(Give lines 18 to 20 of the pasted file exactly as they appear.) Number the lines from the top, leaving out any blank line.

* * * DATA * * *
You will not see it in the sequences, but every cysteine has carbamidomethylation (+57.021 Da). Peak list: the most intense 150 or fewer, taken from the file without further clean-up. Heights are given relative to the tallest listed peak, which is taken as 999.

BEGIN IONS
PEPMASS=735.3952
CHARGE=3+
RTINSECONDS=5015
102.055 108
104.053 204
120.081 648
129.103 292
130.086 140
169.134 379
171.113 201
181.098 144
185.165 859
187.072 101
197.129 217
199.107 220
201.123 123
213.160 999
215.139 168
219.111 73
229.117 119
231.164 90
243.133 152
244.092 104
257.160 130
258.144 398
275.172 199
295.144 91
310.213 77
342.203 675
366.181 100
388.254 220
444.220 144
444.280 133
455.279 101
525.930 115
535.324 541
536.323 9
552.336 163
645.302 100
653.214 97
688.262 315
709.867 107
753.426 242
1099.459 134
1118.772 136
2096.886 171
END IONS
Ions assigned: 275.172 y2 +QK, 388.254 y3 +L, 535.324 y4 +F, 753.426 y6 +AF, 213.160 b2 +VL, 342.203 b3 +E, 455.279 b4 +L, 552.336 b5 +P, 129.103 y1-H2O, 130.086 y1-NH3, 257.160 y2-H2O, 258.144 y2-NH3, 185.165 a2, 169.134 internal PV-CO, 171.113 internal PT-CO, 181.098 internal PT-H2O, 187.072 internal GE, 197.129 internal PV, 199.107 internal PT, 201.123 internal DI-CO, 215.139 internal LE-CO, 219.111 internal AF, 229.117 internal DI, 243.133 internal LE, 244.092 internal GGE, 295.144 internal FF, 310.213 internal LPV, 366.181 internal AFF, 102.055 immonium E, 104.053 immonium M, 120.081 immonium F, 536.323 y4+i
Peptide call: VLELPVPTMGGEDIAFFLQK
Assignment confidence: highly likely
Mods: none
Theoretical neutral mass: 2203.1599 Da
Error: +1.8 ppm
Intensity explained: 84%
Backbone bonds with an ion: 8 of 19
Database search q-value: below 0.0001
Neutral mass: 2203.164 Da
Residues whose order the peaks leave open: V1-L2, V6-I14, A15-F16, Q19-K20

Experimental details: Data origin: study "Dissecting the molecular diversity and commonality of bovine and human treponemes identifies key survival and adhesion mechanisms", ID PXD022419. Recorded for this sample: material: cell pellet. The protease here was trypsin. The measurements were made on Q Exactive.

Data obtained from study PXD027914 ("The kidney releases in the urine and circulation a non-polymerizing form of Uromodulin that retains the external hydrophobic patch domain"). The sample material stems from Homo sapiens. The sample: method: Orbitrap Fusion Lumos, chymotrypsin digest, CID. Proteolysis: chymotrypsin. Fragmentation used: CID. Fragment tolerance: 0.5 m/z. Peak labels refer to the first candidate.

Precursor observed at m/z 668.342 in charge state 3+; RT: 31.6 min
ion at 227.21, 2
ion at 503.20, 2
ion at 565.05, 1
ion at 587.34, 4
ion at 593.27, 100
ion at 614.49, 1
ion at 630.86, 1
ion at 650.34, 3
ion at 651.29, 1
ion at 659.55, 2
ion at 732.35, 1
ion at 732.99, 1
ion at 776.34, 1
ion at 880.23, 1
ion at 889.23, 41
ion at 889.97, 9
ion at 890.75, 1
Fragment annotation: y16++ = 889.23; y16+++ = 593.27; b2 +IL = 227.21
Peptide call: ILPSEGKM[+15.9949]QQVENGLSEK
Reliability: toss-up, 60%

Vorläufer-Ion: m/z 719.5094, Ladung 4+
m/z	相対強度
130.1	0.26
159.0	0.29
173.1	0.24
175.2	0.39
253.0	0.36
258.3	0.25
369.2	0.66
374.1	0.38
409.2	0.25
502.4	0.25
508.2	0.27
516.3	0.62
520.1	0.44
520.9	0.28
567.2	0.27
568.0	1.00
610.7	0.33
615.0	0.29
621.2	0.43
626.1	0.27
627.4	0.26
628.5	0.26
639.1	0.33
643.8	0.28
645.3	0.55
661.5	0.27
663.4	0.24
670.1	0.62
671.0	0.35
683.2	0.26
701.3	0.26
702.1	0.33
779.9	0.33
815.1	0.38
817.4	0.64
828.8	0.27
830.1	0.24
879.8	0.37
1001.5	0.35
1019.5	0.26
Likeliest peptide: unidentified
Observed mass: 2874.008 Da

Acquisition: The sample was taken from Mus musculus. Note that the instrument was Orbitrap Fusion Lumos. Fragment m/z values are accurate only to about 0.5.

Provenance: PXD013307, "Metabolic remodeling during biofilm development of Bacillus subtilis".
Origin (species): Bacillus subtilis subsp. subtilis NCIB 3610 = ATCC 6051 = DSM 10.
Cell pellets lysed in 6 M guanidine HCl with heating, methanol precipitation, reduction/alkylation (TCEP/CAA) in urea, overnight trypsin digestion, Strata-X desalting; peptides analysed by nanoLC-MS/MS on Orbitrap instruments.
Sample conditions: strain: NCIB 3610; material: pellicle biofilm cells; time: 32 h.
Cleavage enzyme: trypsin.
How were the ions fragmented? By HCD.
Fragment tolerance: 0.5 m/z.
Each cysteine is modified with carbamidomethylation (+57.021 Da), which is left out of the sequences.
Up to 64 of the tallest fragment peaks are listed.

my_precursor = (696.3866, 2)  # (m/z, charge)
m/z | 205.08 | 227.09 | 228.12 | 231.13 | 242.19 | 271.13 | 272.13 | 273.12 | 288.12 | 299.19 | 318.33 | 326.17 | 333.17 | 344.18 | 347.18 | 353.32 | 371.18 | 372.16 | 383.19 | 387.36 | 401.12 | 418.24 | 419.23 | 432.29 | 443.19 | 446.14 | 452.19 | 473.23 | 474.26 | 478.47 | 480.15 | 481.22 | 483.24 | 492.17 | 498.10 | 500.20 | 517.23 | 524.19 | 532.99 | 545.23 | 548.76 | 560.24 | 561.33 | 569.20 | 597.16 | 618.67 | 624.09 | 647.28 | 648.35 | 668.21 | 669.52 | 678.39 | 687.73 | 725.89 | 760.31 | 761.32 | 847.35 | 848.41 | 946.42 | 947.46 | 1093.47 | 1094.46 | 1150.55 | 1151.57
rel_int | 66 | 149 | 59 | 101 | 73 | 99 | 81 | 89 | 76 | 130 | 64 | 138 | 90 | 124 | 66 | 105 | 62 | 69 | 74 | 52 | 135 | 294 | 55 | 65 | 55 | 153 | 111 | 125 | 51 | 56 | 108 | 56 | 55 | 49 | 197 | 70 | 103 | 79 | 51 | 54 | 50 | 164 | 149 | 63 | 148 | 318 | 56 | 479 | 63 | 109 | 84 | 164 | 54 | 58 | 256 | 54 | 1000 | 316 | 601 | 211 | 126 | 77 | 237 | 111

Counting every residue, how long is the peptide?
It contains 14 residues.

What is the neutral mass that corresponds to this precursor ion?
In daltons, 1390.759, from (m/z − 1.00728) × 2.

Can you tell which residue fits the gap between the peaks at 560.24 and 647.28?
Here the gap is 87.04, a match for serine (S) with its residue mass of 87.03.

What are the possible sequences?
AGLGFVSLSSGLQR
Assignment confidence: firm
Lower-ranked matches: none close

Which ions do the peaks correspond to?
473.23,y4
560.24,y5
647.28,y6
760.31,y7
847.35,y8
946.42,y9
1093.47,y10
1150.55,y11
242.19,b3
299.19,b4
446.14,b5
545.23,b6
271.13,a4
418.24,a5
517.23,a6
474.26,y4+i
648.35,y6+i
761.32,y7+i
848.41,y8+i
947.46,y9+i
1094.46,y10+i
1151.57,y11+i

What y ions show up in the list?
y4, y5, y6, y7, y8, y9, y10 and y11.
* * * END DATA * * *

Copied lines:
201.123 123
213.160 999
215.139 168